Feeling Bad Just Isn’t Enough
If (as was stated in the previous column) the root of all evil is the failure to consider the existence of the other; and the root of all good is the recognition of the existence of the other, the all-purpose antidote would be the attribute of empathy – right? Unfortunately, it’s not that simple.
A recent paper (‘Is Empathy Necessary for Morality?’ by Jesse Prinz – available in full-text pdf online) examines the link between feeling empathy (the ability to feel what others are feeling), and actually taking action to help others. What previous studies found was that when almost no effort was required, empathy was (weakly) correlated with taking action on behalf of others. However, as soon as some effort was required (even something as minor as crossing the street to help someone) the ability of empathy to motivate pretty much disappeared. Interestingly, ‘attention’ and ‘concern’ (i.e. ‘paying attention’ and ‘giving a hoot’) were more strongly correlated with taking action for others than empathy.
The ABC television show, What Would You Do, sets up artificial situations to see if people will go out of their way to help others in dangerous or distressing predicaments. In one episode, a young man sits on the grass in a public park crying and appearing very upset – even distraught. As he cries, many passersby simply walk past him. Thankfully all is not lost – one or two people do stop and ask him if he is okay and offer their assistance. What the show found was that the simple variable of being ‘in a hurry’ was enough to cause people to either not take the time to stop and ask if he was okay, or not even notice the young man crying in the first place. It seems that depending on empathy to override more selfish considerations (like being in too much of a hurry to care or even take notice in the first place) was not a very good bet.
This finding on the limits of empathy is demonstrated in some very well-known and much more extreme situations as well. When researchers looked at the emotions of those involved in Nazi atrocities, they found that officials did not perform their loathsome and cruel tasks with a total absence of empathy. On the contrary – some felt quite conflicted about what they did, even crying during and after they performed their ‘duties’ – or going home and having nightmares about what they had done. Similarly, when experimental psychologist Stanley Milgram directed volunteer subjects to administer (fake) electric shocks to other participants (‘punishing’ them for performing a task incorrectly) – they did so, though they were clearly in distress as they inflicted the ever-stronger ‘shocks’ and listened to the (faked) cries of those that they were ‘correcting’. In these cases, the directions of a superior, the feeling of duty, a compelling ideology – all were enough to override feelings of empathy for another human being. This isn’t surprising, given that the studies mentioned above showed that something as simple as needing to make a slight effort or go out of one’s way were enough to extinguish the motivating effects of empathy.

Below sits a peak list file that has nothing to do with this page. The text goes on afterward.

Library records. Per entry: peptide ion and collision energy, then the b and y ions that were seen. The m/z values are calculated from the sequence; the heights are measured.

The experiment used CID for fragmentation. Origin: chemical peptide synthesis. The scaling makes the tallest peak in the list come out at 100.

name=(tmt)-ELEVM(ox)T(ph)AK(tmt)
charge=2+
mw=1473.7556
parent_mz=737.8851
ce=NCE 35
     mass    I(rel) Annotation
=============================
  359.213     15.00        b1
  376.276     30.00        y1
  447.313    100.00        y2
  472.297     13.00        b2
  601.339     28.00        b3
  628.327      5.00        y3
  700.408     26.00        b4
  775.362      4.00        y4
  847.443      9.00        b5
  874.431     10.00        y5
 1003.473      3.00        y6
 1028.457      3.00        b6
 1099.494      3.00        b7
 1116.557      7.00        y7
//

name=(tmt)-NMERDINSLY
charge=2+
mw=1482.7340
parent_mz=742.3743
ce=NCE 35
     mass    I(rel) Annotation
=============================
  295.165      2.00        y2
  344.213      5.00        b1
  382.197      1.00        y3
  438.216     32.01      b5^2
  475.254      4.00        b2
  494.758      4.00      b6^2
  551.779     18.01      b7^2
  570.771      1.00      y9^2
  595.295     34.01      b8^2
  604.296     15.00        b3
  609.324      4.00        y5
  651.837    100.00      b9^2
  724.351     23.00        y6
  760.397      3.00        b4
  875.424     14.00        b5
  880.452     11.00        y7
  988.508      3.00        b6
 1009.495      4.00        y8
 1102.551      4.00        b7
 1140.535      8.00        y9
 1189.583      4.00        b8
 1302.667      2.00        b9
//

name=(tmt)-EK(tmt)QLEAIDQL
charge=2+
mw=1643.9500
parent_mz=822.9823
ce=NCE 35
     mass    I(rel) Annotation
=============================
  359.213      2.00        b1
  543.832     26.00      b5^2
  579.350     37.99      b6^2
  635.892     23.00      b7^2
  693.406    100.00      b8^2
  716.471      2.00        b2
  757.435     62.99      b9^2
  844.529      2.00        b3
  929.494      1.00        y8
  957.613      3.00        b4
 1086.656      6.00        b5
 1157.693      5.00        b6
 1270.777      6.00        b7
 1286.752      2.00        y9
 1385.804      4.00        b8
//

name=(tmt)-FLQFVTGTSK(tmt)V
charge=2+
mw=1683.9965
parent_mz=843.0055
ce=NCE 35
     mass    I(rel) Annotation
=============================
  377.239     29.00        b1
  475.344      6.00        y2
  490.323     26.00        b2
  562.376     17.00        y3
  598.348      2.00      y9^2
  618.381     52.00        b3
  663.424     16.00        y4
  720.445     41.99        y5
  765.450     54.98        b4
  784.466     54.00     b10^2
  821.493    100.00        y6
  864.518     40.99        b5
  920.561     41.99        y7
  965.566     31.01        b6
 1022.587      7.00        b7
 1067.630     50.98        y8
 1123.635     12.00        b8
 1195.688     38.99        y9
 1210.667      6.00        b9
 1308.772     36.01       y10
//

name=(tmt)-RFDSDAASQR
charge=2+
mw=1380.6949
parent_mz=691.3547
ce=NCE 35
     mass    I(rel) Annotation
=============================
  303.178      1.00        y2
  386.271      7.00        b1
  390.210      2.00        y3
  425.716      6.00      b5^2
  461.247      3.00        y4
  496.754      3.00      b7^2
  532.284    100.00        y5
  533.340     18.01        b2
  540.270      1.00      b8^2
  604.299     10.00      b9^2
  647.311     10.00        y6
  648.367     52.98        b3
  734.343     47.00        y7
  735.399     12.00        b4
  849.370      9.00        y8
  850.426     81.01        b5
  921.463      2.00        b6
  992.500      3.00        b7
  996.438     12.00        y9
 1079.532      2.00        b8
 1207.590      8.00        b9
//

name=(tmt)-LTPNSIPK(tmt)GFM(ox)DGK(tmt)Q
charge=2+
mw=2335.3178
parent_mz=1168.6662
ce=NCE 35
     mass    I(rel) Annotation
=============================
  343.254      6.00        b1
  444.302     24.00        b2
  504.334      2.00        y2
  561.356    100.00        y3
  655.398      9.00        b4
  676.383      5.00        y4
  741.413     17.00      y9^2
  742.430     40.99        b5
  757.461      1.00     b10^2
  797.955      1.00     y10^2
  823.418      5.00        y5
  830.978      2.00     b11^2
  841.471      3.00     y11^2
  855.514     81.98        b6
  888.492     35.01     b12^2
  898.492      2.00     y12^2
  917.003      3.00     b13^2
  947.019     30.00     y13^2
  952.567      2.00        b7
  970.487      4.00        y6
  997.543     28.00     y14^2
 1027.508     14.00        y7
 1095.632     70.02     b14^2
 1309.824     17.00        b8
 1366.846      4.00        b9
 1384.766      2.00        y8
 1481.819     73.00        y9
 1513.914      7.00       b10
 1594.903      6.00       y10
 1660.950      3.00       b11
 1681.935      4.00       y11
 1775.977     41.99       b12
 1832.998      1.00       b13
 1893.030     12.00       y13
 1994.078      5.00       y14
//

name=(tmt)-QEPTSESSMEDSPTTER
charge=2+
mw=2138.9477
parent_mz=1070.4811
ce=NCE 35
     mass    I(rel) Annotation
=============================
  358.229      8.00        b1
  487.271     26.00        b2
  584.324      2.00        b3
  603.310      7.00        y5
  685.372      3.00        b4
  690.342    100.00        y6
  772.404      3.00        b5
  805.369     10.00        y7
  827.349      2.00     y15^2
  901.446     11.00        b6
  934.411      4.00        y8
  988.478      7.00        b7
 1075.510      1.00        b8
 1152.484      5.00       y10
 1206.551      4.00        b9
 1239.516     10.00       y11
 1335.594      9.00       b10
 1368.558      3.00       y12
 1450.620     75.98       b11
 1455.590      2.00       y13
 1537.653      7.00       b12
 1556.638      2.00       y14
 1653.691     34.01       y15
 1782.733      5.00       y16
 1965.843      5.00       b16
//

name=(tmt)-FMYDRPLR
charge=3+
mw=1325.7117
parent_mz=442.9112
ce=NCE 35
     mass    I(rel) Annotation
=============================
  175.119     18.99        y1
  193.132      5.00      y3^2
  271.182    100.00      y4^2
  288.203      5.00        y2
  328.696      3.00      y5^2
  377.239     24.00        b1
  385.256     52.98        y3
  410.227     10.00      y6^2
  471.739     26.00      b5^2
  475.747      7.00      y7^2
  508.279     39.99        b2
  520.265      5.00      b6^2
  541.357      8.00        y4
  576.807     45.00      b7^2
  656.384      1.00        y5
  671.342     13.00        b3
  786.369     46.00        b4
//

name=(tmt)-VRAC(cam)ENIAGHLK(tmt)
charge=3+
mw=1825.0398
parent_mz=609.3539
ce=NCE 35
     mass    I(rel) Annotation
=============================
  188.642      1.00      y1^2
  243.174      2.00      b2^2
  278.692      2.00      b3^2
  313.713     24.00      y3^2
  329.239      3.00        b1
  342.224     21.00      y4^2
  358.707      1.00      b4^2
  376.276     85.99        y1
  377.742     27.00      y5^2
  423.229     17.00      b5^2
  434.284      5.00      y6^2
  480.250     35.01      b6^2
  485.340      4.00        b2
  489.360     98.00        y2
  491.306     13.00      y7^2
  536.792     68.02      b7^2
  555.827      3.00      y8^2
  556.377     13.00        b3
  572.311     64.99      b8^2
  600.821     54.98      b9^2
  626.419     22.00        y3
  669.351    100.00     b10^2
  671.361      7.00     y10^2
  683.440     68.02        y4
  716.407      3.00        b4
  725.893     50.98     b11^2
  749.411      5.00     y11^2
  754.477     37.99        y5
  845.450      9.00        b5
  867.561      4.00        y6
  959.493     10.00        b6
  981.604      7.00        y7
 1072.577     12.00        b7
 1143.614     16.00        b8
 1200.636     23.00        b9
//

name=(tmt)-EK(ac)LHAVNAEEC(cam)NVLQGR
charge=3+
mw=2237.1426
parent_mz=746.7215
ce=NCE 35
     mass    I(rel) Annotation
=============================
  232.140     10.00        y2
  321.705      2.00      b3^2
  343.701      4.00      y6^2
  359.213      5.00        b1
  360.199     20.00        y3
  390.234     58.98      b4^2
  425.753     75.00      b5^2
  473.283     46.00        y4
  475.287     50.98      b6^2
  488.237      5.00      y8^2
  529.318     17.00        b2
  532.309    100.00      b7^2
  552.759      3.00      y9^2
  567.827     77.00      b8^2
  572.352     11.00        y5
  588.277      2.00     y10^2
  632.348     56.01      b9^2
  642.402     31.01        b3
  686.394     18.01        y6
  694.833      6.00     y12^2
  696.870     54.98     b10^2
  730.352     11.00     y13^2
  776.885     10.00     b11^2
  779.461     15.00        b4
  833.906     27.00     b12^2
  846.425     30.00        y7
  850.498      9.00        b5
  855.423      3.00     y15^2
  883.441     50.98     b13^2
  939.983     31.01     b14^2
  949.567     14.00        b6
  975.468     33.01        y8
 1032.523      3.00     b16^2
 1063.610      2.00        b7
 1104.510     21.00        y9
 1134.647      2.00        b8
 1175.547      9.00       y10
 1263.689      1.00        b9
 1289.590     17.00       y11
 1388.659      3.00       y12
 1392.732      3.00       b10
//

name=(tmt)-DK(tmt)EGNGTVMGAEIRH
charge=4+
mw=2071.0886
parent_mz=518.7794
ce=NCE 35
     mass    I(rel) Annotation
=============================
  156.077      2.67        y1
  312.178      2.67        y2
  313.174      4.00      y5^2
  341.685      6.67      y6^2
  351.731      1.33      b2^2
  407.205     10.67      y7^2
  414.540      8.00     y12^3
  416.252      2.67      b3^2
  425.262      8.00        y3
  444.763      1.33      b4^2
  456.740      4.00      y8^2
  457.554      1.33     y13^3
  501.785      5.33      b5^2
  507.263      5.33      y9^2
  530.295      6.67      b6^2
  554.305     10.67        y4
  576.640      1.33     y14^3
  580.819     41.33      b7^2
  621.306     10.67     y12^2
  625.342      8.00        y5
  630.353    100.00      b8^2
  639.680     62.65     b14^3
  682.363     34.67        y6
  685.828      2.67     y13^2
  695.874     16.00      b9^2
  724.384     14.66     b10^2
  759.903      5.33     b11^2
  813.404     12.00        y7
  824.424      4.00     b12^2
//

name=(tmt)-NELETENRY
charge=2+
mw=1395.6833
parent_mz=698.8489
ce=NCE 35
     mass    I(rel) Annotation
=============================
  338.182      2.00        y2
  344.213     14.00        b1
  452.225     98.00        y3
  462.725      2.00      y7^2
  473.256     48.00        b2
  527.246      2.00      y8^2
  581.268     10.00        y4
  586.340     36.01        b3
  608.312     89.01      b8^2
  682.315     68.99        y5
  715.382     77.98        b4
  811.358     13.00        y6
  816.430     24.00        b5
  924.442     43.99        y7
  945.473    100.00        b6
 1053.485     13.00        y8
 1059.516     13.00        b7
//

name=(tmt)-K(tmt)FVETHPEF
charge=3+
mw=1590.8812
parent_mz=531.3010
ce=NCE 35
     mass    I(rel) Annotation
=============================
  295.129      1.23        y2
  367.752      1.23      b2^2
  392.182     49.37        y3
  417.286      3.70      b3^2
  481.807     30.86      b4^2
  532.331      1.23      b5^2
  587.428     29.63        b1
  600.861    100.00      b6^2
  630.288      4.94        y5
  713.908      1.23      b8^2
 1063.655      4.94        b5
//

If it isn’t enough to just have empathy for others, what is it that will make a difference when it comes to motivating people to make an effort for others – in actual practice, not just as an ephemeral emotional state? What makes the difference between a human being who goes through life without noticing or taking action on behalf of others and one who does? If thoughtfulness towards others is the root of all good – what is it that will make us act out that thoughtfulness in actual practice? If living transformationally means ‘acting in ways that protect, care for and empower other human beings’ – what is it that will impel us to take transformational action?
*I am indebted to James Waller, Stanley Milgram, Jesse Prinze and especially David Brooks for the research and concepts in this week’s column.